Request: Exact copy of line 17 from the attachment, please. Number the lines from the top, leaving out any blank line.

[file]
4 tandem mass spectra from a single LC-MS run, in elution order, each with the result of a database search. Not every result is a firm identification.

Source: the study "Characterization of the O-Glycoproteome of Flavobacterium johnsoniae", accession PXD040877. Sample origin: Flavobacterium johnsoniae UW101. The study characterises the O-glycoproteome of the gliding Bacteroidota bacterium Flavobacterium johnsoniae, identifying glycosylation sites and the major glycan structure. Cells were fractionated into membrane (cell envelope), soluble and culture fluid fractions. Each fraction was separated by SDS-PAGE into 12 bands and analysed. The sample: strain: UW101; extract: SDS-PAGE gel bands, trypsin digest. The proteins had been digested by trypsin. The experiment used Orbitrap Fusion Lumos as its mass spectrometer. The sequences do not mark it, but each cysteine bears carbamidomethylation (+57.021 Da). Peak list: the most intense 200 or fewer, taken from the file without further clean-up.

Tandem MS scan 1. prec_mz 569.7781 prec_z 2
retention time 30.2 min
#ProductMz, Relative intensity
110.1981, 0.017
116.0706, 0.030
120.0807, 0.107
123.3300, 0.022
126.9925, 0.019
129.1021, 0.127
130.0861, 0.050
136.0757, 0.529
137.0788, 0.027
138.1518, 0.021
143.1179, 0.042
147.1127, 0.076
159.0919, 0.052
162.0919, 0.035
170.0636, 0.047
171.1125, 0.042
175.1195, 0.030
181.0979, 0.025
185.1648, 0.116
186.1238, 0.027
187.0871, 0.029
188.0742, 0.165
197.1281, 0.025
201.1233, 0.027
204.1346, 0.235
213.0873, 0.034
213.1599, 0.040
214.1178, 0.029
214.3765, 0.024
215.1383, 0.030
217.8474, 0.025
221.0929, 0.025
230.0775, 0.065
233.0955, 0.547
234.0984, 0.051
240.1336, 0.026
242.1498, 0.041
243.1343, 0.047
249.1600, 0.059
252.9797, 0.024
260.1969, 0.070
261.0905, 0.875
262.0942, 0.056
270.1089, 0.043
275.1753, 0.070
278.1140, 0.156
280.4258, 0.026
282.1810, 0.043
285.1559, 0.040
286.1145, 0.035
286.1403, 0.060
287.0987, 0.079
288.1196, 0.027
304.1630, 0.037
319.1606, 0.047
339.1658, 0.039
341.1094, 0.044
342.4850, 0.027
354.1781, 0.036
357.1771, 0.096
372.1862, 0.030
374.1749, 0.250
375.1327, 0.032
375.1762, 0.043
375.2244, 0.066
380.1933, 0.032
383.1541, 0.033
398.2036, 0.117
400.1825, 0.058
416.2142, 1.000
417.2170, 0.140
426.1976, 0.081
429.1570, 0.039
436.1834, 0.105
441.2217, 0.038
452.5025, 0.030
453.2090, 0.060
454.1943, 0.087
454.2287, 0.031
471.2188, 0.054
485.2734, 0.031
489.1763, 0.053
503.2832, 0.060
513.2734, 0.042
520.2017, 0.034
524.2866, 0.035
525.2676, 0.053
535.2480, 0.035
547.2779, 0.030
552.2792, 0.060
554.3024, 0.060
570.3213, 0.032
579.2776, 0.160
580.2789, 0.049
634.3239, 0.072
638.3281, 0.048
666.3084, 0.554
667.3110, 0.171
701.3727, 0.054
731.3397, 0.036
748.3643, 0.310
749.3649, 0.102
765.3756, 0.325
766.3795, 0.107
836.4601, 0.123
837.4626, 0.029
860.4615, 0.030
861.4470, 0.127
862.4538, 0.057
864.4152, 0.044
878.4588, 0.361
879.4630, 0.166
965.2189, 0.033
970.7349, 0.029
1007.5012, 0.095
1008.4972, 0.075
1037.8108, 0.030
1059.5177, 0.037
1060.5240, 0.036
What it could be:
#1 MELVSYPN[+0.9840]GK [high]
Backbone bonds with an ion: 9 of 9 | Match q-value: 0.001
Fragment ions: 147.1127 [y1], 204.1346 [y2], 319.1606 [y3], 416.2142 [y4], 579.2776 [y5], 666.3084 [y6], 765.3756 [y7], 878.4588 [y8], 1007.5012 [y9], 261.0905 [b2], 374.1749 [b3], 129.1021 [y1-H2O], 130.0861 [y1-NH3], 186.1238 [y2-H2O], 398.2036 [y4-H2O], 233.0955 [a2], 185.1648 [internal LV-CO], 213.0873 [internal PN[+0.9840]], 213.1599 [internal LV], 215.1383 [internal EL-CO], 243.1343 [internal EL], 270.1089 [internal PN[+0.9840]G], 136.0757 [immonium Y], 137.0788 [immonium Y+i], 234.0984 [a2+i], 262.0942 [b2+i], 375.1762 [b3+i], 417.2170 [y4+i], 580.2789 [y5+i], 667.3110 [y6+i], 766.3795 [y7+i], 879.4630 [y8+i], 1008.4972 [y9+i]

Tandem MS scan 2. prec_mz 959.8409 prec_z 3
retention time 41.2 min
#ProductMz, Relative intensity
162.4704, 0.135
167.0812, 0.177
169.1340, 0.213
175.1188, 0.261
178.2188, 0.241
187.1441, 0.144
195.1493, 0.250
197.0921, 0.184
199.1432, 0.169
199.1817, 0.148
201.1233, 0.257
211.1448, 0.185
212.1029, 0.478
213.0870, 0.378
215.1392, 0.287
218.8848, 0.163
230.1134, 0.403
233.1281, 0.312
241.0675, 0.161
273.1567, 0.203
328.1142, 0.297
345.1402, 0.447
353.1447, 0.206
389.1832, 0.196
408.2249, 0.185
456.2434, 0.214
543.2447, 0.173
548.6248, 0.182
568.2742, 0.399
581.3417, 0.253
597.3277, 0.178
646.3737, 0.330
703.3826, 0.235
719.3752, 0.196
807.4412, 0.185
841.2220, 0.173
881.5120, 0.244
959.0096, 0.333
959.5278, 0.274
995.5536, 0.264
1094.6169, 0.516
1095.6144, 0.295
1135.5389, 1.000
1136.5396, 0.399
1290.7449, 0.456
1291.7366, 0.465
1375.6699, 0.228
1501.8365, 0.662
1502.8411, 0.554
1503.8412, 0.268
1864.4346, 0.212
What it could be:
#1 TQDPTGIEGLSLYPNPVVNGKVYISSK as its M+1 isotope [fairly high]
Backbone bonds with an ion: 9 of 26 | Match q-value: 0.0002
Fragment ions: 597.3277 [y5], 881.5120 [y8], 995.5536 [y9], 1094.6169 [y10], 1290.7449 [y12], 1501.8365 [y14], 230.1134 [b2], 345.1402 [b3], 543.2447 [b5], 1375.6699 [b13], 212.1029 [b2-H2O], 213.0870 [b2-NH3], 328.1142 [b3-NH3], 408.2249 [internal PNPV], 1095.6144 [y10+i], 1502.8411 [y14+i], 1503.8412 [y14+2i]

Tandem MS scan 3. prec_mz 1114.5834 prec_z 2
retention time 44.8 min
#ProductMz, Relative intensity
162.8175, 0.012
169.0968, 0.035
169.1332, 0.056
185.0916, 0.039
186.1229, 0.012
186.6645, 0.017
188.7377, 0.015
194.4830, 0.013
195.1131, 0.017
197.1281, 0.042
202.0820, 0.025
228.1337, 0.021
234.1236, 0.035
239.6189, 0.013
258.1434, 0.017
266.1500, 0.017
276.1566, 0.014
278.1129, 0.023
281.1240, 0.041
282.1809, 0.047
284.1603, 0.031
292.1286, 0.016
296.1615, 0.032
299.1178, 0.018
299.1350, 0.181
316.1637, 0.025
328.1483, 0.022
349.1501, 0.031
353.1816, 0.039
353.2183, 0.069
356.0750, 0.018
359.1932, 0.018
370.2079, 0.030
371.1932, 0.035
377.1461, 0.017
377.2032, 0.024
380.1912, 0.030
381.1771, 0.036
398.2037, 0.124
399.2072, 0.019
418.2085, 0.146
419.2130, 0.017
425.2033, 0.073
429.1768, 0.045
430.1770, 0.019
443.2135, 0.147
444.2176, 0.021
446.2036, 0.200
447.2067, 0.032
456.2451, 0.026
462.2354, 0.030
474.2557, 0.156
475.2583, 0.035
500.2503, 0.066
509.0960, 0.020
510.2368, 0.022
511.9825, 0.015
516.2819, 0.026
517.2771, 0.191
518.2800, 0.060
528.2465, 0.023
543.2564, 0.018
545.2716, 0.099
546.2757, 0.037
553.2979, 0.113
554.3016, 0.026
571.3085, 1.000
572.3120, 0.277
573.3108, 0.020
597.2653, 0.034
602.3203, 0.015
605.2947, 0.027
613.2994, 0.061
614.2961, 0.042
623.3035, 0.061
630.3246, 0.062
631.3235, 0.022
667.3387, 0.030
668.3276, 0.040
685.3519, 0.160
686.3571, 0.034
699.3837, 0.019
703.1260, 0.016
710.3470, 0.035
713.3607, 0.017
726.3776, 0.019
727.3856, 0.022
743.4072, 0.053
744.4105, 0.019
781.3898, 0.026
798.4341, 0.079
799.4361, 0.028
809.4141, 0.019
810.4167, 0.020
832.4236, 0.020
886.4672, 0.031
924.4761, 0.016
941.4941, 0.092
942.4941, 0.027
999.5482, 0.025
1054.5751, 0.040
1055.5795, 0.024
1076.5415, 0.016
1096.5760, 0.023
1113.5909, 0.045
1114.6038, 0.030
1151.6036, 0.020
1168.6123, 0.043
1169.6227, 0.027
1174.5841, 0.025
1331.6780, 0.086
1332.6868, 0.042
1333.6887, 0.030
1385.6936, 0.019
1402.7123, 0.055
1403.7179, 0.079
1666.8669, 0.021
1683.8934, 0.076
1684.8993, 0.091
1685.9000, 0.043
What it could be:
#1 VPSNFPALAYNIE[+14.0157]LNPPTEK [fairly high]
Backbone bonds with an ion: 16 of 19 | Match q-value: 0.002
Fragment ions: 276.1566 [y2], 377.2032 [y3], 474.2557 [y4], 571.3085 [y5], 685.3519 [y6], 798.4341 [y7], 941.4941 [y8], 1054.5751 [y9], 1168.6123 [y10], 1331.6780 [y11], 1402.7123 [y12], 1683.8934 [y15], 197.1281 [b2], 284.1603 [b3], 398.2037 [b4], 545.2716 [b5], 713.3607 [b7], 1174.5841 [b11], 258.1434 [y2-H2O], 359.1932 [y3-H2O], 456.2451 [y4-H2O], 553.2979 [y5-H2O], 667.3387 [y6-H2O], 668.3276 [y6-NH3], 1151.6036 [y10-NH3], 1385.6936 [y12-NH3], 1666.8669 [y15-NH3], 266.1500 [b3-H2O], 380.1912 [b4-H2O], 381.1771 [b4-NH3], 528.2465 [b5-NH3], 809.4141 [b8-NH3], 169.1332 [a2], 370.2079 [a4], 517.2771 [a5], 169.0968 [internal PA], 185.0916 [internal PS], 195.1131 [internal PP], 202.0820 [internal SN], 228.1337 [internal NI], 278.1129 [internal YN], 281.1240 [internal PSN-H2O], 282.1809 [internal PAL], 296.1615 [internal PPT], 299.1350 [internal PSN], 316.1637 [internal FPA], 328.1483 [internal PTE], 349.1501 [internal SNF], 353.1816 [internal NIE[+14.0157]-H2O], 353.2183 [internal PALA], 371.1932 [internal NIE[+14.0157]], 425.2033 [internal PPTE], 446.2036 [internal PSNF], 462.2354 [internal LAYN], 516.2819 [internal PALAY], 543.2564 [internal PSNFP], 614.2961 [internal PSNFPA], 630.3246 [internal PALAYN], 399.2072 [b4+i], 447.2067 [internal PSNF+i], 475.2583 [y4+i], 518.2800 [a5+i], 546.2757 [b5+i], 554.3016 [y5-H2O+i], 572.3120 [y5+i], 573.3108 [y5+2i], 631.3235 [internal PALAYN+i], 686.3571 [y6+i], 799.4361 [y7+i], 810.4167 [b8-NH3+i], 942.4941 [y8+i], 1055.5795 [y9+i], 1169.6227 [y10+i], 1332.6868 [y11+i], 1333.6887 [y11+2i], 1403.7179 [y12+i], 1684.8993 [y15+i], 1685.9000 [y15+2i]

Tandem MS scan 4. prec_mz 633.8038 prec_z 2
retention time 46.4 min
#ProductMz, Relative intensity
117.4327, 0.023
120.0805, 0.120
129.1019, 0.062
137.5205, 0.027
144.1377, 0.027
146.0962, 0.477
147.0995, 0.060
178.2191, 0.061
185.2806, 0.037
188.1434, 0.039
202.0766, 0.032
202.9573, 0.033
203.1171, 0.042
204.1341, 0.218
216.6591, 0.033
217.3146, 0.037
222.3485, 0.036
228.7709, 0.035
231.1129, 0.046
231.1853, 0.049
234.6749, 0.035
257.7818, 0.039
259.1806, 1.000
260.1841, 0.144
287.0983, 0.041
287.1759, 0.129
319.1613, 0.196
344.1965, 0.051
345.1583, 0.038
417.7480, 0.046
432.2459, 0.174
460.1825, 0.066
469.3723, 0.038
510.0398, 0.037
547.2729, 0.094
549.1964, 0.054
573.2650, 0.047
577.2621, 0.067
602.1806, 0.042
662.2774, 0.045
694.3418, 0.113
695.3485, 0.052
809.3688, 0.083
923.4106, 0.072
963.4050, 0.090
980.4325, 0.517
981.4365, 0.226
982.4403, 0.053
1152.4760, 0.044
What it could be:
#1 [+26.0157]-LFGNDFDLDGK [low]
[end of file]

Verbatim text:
147.1127, 0.076